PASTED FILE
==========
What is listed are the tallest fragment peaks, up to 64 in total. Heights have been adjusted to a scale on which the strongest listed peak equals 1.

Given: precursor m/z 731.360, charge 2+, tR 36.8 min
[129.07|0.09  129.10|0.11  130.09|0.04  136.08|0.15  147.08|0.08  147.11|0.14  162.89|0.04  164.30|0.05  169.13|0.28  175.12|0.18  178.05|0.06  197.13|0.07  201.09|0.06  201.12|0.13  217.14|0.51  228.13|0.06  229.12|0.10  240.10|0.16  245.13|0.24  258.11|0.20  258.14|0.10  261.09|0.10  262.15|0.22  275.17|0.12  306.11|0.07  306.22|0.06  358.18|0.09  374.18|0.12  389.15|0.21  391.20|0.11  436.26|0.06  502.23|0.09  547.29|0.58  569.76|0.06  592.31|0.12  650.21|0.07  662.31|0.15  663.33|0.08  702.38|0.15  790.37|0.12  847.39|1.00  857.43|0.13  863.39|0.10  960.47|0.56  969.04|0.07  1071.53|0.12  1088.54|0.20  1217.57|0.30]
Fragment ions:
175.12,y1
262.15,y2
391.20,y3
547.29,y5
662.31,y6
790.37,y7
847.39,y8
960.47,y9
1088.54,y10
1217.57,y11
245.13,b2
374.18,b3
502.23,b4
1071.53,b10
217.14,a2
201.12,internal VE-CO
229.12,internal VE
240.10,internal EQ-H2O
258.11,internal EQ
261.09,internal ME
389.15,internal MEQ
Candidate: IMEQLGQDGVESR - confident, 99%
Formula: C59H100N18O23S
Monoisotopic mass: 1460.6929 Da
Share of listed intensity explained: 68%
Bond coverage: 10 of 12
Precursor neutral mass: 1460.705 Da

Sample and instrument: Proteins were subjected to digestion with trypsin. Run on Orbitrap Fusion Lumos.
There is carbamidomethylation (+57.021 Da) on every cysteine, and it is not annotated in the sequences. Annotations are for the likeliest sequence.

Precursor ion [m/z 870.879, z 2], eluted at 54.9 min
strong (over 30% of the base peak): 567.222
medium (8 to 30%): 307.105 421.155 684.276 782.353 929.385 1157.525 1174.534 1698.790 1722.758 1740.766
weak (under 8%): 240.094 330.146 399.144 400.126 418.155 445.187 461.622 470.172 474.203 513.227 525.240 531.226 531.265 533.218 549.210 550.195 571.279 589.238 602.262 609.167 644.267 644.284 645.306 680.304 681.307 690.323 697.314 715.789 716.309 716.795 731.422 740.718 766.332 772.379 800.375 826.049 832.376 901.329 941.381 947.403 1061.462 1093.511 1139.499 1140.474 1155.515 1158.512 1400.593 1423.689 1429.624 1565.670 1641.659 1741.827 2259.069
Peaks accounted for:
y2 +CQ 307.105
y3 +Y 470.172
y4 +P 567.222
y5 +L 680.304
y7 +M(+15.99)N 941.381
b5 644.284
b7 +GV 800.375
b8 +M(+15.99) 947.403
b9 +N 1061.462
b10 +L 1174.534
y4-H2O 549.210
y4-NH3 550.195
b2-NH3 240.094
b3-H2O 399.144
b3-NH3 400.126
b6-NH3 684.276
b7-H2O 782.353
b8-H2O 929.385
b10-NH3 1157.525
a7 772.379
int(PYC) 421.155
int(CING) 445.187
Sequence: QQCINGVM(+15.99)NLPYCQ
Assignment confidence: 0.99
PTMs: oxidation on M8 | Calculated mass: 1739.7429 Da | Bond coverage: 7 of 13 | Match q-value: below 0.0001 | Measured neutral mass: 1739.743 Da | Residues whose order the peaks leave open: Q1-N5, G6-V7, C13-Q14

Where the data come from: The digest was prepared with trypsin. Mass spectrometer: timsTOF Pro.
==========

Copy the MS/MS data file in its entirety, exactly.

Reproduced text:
What is listed are the tallest fragment peaks, up to 64 in total. Heights have been adjusted to a scale on which the strongest listed peak equals 1.

Given: precursor m/z 731.360, charge 2+, tR 36.8 min
[129.07|0.09  129.10|0.11  130.09|0.04  136.08|0.15  147.08|0.08  147.11|0.14  162.89|0.04  164.30|0.05  169.13|0.28  175.12|0.18  178.05|0.06  197.13|0.07  201.09|0.06  201.12|0.13  217.14|0.51  228.13|0.06  229.12|0.10  240.10|0.16  245.13|0.24  258.11|0.20  258.14|0.10  261.09|0.10  262.15|0.22  275.17|0.12  306.11|0.07  306.22|0.06  358.18|0.09  374.18|0.12  389.15|0.21  391.20|0.11  436.26|0.06  502.23|0.09  547.29|0.58  569.76|0.06  592.31|0.12  650.21|0.07  662.31|0.15  663.33|0.08  702.38|0.15  790.37|0.12  847.39|1.00  857.43|0.13  863.39|0.10  960.47|0.56  969.04|0.07  1071.53|0.12  1088.54|0.20  1217.57|0.30]
Fragment ions:
175.12,y1
262.15,y2
391.20,y3
547.29,y5
662.31,y6
790.37,y7
847.39,y8
960.47,y9
1088.54,y10
1217.57,y11
245.13,b2
374.18,b3
502.23,b4
1071.53,b10
217.14,a2
201.12,internal VE-CO
229.12,internal VE
240.10,internal EQ-H2O
258.11,internal EQ
261.09,internal ME
389.15,internal MEQ
Candidate: IMEQLGQDGVESR - confident, 99%
Formula: C59H100N18O23S
Monoisotopic mass: 1460.6929 Da
Share of listed intensity explained: 68%
Bond coverage: 10 of 12
Precursor neutral mass: 1460.705 Da

Sample and instrument: Proteins were subjected to digestion with trypsin. Run on Orbitrap Fusion Lumos.
There is carbamidomethylation (+57.021 Da) on every cysteine, and it is not annotated in the sequences. Annotations are for the likeliest sequence.

Precursor ion [m/z 870.879, z 2], eluted at 54.9 min
strong (over 30% of the base peak): 567.222
medium (8 to 30%): 307.105 421.155 684.276 782.353 929.385 1157.525 1174.534 1698.790 1722.758 1740.766
weak (under 8%): 240.094 330.146 399.144 400.126 418.155 445.187 461.622 470.172 474.203 513.227 525.240 531.226 531.265 533.218 549.210 550.195 571.279 589.238 602.262 609.167 644.267 644.284 645.306 680.304 681.307 690.323 697.314 715.789 716.309 716.795 731.422 740.718 766.332 772.379 800.375 826.049 832.376 901.329 941.381 947.403 1061.462 1093.511 1139.499 1140.474 1155.515 1158.512 1400.593 1423.689 1429.624 1565.670 1641.659 1741.827 2259.069
Peaks accounted for:
y2 +CQ 307.105
y3 +Y 470.172
y4 +P 567.222
y5 +L 680.304
y7 +M(+15.99)N 941.381
b5 644.284
b7 +GV 800.375
b8 +M(+15.99) 947.403
b9 +N 1061.462
b10 +L 1174.534
y4-H2O 549.210
y4-NH3 550.195
b2-NH3 240.094
b3-H2O 399.144
b3-NH3 400.126
b6-NH3 684.276
b7-H2O 782.353
b8-H2O 929.385
b10-NH3 1157.525
a7 772.379
int(PYC) 421.155
int(CING) 445.187
Sequence: QQCINGVM(+15.99)NLPYCQ
Assignment confidence: 0.99
PTMs: oxidation on M8 | Calculated mass: 1739.7429 Da | Bond coverage: 7 of 13 | Match q-value: below 0.0001 | Measured neutral mass: 1739.743 Da | Residues whose order the peaks leave open: Q1-N5, G6-V7, C13-Q14

Where the data come from: The digest was prepared with trypsin. Mass spectrometer: timsTOF Pro.